A new way to celebrate
Kids party hard to help their communities
Friday, December 21, 2007
Planning the perfect party can take a lot of cash, but with Chicago Cares, you can have a whole new kind of bash. More than cake and presents, it’s a chance to give back.
Chicago Cares organizes about 170 volunteer events each month and started customizing birthday events in 2005. Kristine Kappel of Chicago Cares remembers getting a call from a mom who was planning her daughter’s bat mitzvah. "She was complaining about how much (money) people spent. She wanted to focus on the heart of what these events were supposed to be—teaching values and becoming an adult."
Marla Brown of Highland Park was the mom who called. She knew the celebration was going to be big—her daughter Jordan’s party drew almost 300 guests. "I thought if I was going to be putting in all that time (planning it), I was going to do something with impact."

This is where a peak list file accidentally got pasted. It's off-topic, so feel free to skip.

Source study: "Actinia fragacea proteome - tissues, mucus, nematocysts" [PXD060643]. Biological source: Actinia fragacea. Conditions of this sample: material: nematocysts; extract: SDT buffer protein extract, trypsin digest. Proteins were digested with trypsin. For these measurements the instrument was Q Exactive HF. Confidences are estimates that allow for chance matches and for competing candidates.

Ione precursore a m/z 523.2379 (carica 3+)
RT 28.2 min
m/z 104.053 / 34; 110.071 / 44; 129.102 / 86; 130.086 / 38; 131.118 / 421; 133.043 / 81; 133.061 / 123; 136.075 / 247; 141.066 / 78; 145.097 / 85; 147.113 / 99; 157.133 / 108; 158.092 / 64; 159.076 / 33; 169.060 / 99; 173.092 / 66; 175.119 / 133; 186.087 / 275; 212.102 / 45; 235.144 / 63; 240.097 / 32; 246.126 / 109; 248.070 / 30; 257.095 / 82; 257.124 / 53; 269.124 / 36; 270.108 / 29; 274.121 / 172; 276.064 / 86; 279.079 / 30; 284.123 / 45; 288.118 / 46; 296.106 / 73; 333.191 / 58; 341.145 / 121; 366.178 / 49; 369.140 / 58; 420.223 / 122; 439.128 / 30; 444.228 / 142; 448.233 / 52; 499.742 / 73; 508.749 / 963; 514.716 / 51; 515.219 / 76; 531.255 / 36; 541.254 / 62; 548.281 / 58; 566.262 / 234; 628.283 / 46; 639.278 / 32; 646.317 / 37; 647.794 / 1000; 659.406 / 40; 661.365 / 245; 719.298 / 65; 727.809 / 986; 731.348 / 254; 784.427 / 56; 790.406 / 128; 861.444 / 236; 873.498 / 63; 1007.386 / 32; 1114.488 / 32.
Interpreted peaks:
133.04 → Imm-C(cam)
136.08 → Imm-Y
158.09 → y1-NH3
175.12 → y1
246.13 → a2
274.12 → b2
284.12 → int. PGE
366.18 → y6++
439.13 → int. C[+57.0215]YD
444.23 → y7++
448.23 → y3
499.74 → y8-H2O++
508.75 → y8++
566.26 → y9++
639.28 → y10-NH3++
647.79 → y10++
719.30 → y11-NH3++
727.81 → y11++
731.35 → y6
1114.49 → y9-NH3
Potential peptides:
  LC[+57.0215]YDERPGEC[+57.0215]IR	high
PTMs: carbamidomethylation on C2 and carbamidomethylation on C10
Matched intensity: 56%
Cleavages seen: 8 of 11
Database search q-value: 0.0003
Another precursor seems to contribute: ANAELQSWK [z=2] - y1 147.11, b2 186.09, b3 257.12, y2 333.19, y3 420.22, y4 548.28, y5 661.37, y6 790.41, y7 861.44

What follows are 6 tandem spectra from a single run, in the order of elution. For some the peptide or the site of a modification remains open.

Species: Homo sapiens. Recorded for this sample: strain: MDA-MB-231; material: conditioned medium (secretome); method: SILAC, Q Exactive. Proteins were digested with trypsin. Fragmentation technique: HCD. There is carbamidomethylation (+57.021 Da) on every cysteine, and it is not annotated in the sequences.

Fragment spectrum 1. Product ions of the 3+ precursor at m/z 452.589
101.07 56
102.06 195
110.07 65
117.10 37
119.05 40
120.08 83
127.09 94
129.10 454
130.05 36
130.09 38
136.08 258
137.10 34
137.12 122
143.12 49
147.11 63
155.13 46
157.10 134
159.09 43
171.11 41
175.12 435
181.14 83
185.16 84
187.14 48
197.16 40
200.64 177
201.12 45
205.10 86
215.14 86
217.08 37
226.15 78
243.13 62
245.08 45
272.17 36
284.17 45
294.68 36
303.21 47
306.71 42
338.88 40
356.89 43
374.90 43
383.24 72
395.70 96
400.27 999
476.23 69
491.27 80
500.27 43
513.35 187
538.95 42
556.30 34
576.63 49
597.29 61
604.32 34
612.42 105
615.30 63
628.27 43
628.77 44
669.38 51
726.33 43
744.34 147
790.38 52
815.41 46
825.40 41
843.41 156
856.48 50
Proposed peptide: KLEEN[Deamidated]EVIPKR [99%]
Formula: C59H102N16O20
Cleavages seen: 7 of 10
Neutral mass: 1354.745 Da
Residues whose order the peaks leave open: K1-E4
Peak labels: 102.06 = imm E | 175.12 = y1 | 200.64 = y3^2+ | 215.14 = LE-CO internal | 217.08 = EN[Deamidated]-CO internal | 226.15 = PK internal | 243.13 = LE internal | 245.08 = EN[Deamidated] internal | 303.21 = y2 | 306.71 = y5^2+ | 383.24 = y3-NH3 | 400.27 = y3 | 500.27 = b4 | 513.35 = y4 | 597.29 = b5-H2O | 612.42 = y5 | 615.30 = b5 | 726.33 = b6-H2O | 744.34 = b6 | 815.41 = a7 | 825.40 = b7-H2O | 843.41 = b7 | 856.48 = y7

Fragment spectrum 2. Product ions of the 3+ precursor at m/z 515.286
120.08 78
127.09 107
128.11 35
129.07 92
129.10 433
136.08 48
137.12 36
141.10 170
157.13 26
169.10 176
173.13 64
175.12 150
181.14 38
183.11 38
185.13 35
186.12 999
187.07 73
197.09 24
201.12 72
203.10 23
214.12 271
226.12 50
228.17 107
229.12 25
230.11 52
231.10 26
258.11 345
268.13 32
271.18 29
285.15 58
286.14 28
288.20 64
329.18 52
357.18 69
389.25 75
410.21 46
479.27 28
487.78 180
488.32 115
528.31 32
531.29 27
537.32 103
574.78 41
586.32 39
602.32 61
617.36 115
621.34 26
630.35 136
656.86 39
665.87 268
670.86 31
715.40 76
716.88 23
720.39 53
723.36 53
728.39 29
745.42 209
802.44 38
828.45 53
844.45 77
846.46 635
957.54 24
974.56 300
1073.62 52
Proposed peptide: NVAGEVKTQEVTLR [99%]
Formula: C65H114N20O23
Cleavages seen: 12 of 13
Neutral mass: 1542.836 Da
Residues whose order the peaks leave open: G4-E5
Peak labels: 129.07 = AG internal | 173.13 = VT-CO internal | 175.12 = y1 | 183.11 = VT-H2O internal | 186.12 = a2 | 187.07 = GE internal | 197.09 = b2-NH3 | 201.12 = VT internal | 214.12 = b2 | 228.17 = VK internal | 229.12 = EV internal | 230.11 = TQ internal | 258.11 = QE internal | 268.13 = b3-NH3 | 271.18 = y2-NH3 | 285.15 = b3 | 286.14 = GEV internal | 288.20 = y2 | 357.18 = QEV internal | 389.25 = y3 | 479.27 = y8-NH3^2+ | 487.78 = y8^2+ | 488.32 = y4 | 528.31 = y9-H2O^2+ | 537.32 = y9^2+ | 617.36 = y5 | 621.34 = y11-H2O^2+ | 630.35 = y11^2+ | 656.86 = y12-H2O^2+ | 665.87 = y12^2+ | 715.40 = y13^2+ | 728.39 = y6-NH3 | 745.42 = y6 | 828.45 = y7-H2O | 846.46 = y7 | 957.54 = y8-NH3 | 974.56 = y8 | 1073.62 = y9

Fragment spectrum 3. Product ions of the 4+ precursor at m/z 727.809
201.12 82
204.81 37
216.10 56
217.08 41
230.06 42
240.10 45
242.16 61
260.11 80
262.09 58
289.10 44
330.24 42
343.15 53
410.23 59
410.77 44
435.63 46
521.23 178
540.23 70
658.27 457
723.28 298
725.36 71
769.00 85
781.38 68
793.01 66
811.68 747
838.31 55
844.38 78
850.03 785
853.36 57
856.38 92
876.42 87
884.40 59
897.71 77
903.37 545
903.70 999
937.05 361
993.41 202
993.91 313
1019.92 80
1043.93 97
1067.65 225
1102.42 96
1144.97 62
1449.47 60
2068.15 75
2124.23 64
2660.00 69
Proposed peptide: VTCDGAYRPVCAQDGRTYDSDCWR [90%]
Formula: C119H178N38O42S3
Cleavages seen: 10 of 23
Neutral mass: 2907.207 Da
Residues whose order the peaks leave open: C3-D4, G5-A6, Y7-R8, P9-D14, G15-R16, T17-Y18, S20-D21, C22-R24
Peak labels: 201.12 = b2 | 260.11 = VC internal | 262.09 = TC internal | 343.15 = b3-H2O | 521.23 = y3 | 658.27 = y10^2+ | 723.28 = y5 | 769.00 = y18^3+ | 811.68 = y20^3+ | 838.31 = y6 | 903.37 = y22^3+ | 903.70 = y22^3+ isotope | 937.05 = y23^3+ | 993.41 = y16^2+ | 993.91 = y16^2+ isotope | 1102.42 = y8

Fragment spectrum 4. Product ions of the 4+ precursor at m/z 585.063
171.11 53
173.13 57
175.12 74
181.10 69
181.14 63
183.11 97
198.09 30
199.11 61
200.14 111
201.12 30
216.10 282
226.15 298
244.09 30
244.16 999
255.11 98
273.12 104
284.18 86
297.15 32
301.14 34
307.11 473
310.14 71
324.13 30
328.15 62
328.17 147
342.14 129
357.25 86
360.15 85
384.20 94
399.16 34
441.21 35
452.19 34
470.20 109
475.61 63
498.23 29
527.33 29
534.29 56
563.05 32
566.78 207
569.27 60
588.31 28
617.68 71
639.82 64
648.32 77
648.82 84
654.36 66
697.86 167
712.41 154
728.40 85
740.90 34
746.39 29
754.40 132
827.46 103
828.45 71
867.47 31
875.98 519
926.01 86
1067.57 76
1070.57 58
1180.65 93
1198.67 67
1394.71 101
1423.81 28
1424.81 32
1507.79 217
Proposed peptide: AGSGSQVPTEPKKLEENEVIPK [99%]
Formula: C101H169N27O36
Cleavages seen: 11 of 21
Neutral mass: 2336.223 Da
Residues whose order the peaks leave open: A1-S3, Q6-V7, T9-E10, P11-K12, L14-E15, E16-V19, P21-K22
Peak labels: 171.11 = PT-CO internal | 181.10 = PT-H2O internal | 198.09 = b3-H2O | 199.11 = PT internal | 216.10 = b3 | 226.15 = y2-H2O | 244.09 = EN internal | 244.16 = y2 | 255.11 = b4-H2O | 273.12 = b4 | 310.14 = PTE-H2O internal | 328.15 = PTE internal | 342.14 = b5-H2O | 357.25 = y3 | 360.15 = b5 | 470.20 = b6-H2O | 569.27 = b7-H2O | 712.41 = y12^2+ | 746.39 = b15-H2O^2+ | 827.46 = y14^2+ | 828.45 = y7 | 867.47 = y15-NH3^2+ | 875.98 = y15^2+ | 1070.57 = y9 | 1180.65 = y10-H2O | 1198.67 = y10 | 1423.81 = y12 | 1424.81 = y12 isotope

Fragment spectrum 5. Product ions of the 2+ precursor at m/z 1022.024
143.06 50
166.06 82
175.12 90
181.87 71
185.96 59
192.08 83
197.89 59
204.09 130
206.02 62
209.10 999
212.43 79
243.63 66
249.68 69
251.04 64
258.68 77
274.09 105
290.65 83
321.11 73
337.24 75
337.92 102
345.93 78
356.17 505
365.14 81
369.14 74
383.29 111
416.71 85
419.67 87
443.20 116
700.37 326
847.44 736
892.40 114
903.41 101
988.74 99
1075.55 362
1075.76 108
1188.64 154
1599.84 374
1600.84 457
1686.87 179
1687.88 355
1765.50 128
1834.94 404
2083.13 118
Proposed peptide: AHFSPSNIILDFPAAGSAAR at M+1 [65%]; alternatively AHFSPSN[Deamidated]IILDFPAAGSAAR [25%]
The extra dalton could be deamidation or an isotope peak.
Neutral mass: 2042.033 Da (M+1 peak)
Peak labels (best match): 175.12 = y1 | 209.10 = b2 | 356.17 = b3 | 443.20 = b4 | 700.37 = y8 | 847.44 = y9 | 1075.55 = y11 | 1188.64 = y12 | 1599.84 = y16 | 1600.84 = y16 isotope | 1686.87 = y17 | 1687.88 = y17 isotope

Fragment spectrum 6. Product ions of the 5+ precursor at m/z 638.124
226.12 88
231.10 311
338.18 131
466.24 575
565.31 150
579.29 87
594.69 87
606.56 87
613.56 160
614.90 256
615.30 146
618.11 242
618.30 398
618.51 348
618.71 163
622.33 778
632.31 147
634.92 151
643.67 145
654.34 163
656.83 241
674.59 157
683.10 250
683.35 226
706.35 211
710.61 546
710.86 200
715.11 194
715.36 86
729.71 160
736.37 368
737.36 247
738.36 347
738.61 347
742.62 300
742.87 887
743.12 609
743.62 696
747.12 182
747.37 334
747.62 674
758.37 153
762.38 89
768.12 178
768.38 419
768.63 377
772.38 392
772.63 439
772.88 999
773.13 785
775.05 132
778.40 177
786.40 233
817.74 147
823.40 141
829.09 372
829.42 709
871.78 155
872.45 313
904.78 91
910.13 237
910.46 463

Brown turned most of the planning over to Chicago Cares. Their team coordinated a painting project at the Alternative Optional Education Center in Waukegan. In two hours, the party guests painted murals and hallways, planted seedboxes, and the younger ones packed back-to-school gifts for students.
"It’s important for kids to feel like they can do something," Brown says. "They need to know they have a responsibility to their community and they can make a difference."
With Brown’s son Jason turning 13 in December, the family is back in league with Chicago Cares, planning another event. Since 2005, Chicago Cares has organized about 12 birthday events, says Kappel, manager of marketing and community involvement.
Though your child may not have 300 guests at his next party, Chicago Cares can coordinate groups of any size. Just give a donation to Chicago Cares and leave them two months of prep time. Meet to discuss plans and they’ll create an event that suits your child’s interests and accommodates all guests.
Watching your child celebrate by helping others? That’s priceless.